Governor Andrew Cuomo looks set to approve the biggest package of rent reforms ever introduced in New York.
And if he does, thousands of local owners will throw in the towel, leaving the city’s rental apartments in the hands of conglomerates, opponents are warning.
On Tuesday, the State Assembly and Senate both agreed on a slew of bills aimed at repealing vacancy decontrol, among other tenant protections. A vote is expected to take place tomorrow (Friday) and Governor Andrew Cuomo has said he would sign the legislation if it passes in both chambers.
“My point all along is that I wanted the best tenant protections we’ve ever passed in the state of New York, and I believe this is the best tenant protections [lawmakers] will pass, and I will sign it,” said Gov. Cuomo said during an unrelated press conference in Albany on Wednesday.
The package’s protections for tenants, if signed into law, would:
Make the rent regulations permanent, instead of sunsetting every four years
Repeal vacancy deregulation and high-income deregulation, which has applied to residents whose household incomes were at least $200,000 for two years
Repeal the vacancy bonus, which allows owners to raise the rents by 20 percent every time an apartment turns over
Repeal the longevity bonus, which allows owners to raise rents on an apartment for new tenants based on the length of the previous tenancy
Prohibit Rent Guidelines Boards from setting additional increases based on the current rental cost of a unit or the amount of time since the owner was authorized to take additional rent increases, such as a vacancy bonus
Extend the period tenants have to file overcharge complaints from four years to six years
Reduce the six percent cap on tenants’ rents for major capital improvements (MCI) increases to two percent while also having them be eliminated after 30 years instead of being paid in perpetuity. Additionally, 25 percent of all MCI projects would be audited to make sure they qualify for the reimbursement.
Cap Individual Apartment Improvement (IAI) rent increases at $15,000 over a 15-year-period with owners allowed a maximum of three IAIs during that time. Additionally, IAIs would last 30 years, rather than being permanently attached to the rent.
Limit a provision that allows an owner to evict tenants for the reason of the owner or the owner’s immediate family moving into the property by limiting the eviction to one unit
Keep units rented by nonprofits and individuals who’ve been housed by nonprofits in the rent-stabilization system
Limit rent increases for rent-controlled tenants to the average of the five most recent RGB-issued increases for one-year renewals and also prohibit fuel pass-along charges
Require the state housing agency, Homes and Community Renewal (HCR) to submit an annual report of actions it is taking to protect tenants.
Eliminate the option of evicting tenants when converting a building to condos or co-ops
Establish rent stabilization as an option for counties statewide
Ban the use of tenant blacklists and establish more protections for tenants who are fighting an eviction.
TenantsPAC’s treasurer and spokesperson Michael McKee said he expects the governor to sign the legislation in full.
“The governor’s going to do it because he’s sort of trapped,” said McKee. “(If he didn’t sign) he’d be vetoing it. Andrew Cuomo has been outmaneuvered and we’re expecting him to sign the bill. They did this without consulting him and it’s driving him crazy.”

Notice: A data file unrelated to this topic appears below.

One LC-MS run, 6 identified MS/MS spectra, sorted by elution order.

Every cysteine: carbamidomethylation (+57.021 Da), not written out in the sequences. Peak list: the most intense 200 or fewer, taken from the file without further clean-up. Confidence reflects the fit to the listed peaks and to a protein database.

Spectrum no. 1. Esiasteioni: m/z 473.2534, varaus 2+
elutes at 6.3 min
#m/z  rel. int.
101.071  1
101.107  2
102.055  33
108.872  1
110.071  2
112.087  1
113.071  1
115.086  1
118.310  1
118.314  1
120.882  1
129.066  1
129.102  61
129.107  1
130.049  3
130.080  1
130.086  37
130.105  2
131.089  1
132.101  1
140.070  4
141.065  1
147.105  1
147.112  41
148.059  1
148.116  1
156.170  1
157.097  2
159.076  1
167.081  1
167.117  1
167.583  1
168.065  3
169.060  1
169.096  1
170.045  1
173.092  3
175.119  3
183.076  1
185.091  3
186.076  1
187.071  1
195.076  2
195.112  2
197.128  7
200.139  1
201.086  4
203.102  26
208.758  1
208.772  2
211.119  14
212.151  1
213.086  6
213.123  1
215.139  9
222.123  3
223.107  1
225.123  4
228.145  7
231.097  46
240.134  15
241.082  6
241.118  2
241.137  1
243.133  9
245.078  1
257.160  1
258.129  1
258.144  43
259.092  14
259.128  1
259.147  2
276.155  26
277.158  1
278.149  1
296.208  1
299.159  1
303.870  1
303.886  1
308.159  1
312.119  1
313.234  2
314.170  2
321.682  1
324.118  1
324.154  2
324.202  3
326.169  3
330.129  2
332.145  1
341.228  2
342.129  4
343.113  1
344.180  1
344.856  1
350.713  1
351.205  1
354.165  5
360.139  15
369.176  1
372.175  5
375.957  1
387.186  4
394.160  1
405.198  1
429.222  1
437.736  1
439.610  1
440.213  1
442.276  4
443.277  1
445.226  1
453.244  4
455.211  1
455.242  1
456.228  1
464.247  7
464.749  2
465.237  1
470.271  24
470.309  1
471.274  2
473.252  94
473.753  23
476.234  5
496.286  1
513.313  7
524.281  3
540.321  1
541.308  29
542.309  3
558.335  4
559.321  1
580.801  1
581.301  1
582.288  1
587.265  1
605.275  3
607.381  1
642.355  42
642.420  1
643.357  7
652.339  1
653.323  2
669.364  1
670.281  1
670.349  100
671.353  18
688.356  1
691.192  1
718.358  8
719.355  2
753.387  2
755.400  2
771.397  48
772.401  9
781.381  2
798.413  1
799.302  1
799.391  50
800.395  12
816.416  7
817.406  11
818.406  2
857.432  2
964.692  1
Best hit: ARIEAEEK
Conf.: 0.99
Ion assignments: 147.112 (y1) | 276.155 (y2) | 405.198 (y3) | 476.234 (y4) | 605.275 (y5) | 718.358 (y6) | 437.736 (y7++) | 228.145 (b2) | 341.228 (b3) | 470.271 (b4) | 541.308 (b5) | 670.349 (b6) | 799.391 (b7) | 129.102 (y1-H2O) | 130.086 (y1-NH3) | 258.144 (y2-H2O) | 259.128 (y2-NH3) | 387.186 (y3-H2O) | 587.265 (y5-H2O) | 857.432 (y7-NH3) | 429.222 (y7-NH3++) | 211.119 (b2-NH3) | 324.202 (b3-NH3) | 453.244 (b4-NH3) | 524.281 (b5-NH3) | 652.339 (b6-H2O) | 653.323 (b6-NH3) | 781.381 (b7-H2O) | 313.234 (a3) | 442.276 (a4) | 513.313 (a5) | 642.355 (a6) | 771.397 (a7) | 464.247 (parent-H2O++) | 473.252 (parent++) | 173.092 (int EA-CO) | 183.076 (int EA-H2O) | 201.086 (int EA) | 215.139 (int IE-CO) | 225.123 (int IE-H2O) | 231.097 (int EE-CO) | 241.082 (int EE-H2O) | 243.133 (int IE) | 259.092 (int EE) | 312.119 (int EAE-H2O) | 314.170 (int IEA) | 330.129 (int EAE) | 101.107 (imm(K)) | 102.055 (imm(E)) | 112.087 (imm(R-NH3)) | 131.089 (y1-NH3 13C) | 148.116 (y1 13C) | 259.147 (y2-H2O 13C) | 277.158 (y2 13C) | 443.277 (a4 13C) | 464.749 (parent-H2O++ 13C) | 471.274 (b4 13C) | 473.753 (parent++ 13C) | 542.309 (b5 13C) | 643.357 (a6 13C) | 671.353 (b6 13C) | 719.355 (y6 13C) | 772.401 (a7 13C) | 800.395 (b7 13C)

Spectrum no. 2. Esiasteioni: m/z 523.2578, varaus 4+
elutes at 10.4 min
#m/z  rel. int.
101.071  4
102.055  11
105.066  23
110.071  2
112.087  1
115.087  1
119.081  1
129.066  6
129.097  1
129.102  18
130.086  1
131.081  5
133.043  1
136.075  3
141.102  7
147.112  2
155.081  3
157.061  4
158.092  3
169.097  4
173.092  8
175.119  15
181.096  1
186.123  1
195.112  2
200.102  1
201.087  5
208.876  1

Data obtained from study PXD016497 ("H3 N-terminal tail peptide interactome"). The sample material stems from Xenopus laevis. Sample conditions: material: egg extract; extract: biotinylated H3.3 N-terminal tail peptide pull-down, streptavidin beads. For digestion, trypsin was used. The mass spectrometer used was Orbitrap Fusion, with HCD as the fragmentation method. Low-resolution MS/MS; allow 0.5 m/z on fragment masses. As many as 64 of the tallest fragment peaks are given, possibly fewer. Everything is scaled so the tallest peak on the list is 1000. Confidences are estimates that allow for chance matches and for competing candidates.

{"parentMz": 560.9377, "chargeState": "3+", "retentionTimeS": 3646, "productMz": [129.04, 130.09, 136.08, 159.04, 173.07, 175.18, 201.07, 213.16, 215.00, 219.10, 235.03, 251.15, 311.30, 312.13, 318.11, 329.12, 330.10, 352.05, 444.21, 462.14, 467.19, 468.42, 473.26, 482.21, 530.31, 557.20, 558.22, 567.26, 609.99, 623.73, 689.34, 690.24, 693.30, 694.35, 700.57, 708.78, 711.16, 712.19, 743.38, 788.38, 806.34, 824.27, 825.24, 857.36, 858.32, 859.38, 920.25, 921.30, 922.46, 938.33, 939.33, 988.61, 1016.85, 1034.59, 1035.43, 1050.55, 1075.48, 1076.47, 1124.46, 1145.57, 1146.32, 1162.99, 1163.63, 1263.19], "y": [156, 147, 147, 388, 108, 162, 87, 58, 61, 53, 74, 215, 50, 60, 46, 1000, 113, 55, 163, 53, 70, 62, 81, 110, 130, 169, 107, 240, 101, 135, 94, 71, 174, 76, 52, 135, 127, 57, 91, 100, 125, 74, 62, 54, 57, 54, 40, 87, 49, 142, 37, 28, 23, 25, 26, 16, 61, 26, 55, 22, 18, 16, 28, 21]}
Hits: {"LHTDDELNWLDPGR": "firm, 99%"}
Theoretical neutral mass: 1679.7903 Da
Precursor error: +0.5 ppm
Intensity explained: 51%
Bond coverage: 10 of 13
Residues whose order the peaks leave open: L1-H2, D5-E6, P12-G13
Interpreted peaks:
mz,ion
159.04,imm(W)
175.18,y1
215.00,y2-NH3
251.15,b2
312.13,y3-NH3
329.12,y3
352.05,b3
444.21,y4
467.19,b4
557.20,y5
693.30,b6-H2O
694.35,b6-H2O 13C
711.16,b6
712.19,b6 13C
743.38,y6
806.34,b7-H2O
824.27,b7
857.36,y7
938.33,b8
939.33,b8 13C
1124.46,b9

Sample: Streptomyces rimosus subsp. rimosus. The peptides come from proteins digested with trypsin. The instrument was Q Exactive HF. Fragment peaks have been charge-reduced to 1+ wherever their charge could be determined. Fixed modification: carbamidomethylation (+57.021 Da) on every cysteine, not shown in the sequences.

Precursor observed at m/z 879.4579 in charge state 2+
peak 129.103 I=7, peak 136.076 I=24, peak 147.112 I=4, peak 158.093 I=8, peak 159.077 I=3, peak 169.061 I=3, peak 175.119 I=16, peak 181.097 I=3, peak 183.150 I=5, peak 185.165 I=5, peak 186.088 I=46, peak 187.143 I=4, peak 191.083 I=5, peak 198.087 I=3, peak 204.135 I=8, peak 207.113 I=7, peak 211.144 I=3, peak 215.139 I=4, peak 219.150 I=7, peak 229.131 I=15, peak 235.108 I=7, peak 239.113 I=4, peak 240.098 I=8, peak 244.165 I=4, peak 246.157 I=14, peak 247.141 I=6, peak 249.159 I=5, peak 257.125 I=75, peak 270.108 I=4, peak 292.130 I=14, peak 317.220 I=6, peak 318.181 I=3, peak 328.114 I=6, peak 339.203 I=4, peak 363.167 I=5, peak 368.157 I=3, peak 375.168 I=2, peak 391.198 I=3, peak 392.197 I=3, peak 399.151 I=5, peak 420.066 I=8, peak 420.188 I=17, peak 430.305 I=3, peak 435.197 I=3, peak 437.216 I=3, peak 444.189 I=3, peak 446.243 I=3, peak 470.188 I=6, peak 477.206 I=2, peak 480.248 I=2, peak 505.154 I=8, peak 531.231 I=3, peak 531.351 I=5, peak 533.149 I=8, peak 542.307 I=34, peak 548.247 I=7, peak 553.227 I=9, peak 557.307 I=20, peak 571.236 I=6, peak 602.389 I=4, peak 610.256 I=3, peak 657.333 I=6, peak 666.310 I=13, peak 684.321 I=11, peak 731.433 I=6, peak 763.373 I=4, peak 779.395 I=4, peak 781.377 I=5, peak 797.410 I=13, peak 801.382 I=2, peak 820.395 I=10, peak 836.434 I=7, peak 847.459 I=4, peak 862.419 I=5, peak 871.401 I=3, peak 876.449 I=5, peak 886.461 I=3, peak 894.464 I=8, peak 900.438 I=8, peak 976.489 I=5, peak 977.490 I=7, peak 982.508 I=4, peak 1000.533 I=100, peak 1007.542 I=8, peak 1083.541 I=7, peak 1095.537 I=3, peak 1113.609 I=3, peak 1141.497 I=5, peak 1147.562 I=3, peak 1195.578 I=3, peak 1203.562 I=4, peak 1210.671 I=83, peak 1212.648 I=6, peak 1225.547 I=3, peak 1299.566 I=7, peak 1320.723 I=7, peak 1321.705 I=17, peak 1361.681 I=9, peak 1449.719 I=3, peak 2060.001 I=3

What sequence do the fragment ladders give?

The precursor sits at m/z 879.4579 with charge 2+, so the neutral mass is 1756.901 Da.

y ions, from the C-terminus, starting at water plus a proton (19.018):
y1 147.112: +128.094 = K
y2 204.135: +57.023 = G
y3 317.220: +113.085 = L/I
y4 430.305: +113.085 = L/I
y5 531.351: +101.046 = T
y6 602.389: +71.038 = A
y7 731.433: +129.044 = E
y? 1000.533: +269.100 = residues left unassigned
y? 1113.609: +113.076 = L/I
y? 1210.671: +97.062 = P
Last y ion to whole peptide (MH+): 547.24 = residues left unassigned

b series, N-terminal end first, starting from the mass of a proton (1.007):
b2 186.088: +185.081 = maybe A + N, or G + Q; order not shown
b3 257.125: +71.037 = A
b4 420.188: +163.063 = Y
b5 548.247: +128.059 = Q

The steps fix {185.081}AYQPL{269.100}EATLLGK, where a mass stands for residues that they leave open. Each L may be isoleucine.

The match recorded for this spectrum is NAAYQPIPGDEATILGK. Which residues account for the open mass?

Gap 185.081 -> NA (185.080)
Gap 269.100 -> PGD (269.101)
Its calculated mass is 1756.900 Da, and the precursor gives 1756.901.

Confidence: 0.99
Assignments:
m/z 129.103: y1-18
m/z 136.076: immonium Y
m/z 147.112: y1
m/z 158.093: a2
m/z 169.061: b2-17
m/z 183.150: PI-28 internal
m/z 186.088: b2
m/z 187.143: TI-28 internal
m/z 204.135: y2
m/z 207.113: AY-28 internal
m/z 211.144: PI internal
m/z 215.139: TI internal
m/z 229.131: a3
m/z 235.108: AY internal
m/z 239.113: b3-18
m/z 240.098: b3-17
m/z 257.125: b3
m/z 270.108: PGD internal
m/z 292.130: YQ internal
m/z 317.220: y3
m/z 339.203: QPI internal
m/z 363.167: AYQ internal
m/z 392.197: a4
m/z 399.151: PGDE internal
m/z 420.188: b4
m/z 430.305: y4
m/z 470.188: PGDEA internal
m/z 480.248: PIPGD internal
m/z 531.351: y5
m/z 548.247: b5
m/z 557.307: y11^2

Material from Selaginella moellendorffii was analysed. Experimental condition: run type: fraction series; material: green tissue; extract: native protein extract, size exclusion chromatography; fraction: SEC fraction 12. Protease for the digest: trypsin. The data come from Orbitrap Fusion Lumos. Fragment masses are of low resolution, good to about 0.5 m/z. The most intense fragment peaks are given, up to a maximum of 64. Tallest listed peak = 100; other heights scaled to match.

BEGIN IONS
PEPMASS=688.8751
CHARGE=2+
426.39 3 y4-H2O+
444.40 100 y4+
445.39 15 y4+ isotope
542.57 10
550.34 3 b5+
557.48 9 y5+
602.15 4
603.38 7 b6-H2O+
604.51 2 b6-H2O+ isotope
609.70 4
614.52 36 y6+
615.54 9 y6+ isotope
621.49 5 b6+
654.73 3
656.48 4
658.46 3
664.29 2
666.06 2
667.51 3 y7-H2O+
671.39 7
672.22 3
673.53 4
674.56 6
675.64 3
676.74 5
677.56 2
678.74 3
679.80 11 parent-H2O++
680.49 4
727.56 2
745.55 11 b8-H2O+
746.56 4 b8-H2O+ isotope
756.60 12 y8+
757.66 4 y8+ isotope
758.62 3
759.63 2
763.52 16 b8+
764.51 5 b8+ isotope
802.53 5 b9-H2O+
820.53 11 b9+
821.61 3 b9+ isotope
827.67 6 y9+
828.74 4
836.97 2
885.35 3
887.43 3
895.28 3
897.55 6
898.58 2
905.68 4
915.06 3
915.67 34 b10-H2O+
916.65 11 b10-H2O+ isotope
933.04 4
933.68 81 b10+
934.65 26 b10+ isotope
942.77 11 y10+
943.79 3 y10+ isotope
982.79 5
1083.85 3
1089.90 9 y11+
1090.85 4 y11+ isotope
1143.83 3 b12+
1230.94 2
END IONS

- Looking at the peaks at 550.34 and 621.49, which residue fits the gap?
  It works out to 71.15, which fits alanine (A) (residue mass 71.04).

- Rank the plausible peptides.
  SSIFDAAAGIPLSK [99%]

While McKee called the reforms “an excellent, excellent bill,” he also doesn’t feel that they go far enough because apartments that have already been deregulated would not be reregulated. The veteran activist said it is a fight tenants will take up next year – an election year.
The Fiscal Policy Institute said the legislation will bring stability to the market. “Ending the rent regulation expiration cycle and creating a permanent system provides surety and better tenant protections provide security. This is good news for tenants and New York as we cannot generate sustainable economic growth statewide without first addressing families’ needs for affordable housing,” said executive director Ron Deutsch.
However, the Community Housing Improvement Program, which represents many of the city’s smaller landlords, said it will fight the legislation to the last hour.
Jay Martin, executive director, said, “The rent package currently under consideration by the legislature would devastate New York City’s housing stock and all but wipe out small, local property owners.
“Our members are proud to serve their tenants and preserve rent stabilized units in buildings that are often more than one hundred years old. By proposing temporary MCI/IAIs that would disappear after 30 years, the legislature is creating a regulatory nightmare and gutting these programs to the point of insignificance. Our members cannot afford to make 30 year, interest free loans on their property—we don’t believe any small business in any industry ever could.
“Language to cap IAI improvements at $15,000 every 10 years is simply unconscionable. Fifteen thousand dollars does not cover the most basic of repairs in New York City, let alone renovations after decades of tenancy.
“If the legislature makes that kind of demand in their rent package, thousands of owners will throw in the towel, local ownership will dry up, and apartment quality will plummet. We do not want that to happen.
“We urge the legislature to please keep that in mind and engage small owners as they finalize the details of this rent package.”